The following article is written by pediatrician, Dr. Shally Sinha and exposes the dangers of lead poisoning.

Maggi Noodles and Lead Poisoning Cases in My Clinic

You’ve probably heard that Maggi noodles, a staple food in nearly every Indian household, was recently found to contain lead.  Many Indian-American children in Boston were being diagnosed with lead poisoning and the FDSA (Food and Drug Safety Administration) took notice.  Scientists set out to find where the lead might be coming from, and after examining many common Indian staples, they realized that these fast-cooking noodles were the culprit.  An analysis of these noodles found that their levels of both lead and MSG were illegally high. With the acceptable range being between .01 and 2.5 ppm (parts per million), the noodles showed alarming results of 17.2 ppm.

Despite the press from the Maggi noodles story, lead poisoning has been a longtime health concern for children.  I will never forget some of the cases of lead poisoning I saw in my clinic.  We will go over the basics of lead poisoning in a moment, but I wanted to go through these cases first.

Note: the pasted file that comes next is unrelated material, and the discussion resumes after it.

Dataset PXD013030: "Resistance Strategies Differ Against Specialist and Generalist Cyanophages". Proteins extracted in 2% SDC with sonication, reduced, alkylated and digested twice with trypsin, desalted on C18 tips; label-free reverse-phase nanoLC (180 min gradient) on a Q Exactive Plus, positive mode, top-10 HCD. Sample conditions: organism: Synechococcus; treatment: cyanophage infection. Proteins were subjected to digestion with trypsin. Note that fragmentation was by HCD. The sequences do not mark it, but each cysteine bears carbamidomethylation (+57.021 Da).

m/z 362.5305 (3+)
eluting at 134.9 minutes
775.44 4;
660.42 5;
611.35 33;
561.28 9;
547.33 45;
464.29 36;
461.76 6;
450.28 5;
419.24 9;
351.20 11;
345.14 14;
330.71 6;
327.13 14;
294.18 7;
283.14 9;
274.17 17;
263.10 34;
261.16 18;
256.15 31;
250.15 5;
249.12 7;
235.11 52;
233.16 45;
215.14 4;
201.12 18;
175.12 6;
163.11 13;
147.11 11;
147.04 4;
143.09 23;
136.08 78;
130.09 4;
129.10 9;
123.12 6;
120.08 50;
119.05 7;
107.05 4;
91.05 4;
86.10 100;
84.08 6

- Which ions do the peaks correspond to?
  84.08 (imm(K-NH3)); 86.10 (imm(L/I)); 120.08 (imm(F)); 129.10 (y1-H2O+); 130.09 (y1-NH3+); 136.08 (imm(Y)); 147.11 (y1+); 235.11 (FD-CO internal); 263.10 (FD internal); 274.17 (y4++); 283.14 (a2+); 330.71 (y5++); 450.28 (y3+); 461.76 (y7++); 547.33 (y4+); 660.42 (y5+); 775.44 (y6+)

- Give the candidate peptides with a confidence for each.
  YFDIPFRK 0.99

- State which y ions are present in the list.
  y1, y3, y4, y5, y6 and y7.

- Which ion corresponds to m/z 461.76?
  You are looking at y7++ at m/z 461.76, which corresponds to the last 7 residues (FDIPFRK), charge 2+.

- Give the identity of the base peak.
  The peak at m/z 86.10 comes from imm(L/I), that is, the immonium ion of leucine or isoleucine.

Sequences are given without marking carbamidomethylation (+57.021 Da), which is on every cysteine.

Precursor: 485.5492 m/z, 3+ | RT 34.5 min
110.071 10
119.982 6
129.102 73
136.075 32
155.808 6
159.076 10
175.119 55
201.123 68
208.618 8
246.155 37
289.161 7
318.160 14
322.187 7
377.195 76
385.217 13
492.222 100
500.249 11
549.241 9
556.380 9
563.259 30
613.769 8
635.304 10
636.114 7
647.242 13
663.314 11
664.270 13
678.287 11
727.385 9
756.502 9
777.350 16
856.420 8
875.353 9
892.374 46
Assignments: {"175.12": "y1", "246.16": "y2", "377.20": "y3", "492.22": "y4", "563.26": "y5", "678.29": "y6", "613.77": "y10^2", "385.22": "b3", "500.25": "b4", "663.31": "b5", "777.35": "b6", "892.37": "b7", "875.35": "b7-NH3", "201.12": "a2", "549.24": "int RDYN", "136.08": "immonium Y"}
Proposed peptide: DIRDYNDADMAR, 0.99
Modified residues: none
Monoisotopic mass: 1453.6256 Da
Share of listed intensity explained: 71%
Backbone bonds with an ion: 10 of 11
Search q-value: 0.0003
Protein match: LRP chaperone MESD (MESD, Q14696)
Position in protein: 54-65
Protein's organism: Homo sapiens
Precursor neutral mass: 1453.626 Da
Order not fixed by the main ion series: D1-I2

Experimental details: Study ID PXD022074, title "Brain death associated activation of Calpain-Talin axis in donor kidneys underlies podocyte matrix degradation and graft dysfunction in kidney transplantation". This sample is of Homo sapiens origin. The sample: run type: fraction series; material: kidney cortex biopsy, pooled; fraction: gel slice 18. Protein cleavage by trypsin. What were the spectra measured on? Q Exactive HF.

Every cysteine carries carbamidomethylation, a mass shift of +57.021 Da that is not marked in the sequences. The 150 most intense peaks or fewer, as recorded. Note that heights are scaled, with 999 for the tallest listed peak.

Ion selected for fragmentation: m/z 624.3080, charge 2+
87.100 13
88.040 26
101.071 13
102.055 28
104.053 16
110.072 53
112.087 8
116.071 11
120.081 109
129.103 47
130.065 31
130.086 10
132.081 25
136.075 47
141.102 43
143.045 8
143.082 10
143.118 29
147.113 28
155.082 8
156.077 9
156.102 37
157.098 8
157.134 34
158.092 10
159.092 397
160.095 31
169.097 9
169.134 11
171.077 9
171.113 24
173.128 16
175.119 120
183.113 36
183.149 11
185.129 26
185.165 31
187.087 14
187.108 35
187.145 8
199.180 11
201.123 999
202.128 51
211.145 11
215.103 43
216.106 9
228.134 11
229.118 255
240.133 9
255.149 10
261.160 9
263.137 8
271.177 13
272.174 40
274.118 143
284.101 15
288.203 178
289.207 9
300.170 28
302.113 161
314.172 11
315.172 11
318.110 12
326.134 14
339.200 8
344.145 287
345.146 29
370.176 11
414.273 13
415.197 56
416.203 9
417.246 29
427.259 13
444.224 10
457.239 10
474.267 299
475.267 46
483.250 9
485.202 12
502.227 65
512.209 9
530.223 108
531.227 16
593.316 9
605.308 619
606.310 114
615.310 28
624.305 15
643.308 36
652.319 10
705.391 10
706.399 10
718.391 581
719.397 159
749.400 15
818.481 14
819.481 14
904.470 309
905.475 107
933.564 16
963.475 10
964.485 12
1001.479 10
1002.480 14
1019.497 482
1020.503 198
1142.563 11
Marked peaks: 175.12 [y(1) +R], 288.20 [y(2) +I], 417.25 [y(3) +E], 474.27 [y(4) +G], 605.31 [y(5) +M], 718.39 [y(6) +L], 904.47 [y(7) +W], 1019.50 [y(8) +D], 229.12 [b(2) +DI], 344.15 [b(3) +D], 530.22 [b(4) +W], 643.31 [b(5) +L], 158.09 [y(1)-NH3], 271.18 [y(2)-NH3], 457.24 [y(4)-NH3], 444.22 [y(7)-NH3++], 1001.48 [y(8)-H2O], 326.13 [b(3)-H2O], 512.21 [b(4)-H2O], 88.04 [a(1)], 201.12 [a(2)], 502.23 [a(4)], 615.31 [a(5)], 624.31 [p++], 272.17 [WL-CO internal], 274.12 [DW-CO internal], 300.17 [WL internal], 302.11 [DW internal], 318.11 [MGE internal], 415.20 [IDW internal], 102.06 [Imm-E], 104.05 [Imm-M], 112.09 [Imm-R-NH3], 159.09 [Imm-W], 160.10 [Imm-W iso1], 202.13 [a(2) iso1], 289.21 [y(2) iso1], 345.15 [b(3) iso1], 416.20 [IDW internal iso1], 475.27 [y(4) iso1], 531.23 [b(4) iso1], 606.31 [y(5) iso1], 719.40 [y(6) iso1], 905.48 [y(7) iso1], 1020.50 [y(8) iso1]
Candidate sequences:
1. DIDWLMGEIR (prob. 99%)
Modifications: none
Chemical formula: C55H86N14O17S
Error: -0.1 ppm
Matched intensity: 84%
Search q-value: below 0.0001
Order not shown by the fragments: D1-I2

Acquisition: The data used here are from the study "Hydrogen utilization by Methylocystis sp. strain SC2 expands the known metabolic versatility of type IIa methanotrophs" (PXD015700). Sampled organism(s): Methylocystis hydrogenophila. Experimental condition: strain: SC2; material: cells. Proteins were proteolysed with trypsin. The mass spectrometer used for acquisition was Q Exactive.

Generally I would screen kids by checking a blood lead level (aka BLL) if:

a) they had just moved here from India or

b) if they were using any imported cosmetics or herbal remedies or

c) if they had any other risk factors such as living in a home or visiting a facility regularly which was built before 1978 (when lead-based paint became banned).

The Center for Disease Control (CDC) recommends you follow your state or local health department screening guidelines, since different areas have different levels of exposure. If there is no local guideline, then the American Academy of Pediatrics (AAP) recommends screening lead levels at ages 1 and 2.

When a child is exposed to lead, 80% of that lead is stored in the bones. So it can take months for the lead to slowly come out of his/her bones and be cleared from the bloodstream.

A blood lead level (BLL) of 5 mcg/dL or more is considered an unsafe level and your child will need more frequent blood testing to monitor it, as well as to eliminate any source(s) of lead exposure. A level of 45 mcg/dL or higher would need treatment, i.e. hospitalization for chelation therapy.

In California, two BLL of 14.5 mcg/dL or higher, done 30 days apart, becomes an official state medical case of lead poisoning. Depending on the county, a Public Health nurse case worker may make a home visit to review lead education, do a nutrition assessment, and developmental screening. The lead program will often do an environmental investigation to try to identify the source of lead exposure for that child.